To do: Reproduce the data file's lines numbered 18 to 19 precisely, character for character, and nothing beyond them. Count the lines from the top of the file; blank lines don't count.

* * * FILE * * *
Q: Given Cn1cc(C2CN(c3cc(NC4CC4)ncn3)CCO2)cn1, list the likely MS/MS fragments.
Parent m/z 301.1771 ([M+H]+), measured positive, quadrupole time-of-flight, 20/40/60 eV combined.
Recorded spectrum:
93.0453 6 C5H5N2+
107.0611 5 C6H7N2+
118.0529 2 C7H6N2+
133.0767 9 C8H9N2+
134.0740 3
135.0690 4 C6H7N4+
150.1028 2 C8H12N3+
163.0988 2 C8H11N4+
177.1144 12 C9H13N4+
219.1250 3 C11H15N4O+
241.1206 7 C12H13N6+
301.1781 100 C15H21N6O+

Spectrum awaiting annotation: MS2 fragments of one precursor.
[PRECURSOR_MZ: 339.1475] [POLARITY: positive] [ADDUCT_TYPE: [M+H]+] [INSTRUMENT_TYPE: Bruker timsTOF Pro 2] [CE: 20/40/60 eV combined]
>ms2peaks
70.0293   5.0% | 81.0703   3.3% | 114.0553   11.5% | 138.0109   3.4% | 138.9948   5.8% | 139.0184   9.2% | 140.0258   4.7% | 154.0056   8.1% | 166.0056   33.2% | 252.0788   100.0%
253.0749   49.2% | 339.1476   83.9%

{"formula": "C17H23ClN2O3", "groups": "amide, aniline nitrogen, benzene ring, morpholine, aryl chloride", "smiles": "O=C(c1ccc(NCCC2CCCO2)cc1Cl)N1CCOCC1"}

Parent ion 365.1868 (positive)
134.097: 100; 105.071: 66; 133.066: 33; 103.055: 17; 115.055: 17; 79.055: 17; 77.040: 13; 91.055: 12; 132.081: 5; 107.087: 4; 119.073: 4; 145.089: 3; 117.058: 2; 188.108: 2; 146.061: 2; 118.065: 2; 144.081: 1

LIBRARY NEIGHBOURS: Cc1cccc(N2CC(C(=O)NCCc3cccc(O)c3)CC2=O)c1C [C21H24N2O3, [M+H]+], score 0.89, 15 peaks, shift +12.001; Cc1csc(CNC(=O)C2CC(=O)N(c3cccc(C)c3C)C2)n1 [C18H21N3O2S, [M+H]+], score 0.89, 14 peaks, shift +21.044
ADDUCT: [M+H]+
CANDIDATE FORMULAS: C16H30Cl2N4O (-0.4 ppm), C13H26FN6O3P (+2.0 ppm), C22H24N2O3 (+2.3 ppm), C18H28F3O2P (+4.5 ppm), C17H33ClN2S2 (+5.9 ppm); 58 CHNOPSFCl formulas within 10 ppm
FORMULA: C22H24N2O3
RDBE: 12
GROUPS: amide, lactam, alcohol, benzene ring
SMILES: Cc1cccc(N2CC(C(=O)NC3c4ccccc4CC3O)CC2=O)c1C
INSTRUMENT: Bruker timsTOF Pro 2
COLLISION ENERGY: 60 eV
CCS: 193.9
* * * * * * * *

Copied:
>ms2peaks
70.0293   5.0% | 81.0703   3.3% | 114.0553   11.5% | 138.0109   3.4% | 138.9948   5.8% | 139.0184   9.2% | 140.0258   4.7% | 154.0056   8.1% | 166.0056   33.2% | 252.0788   100.0%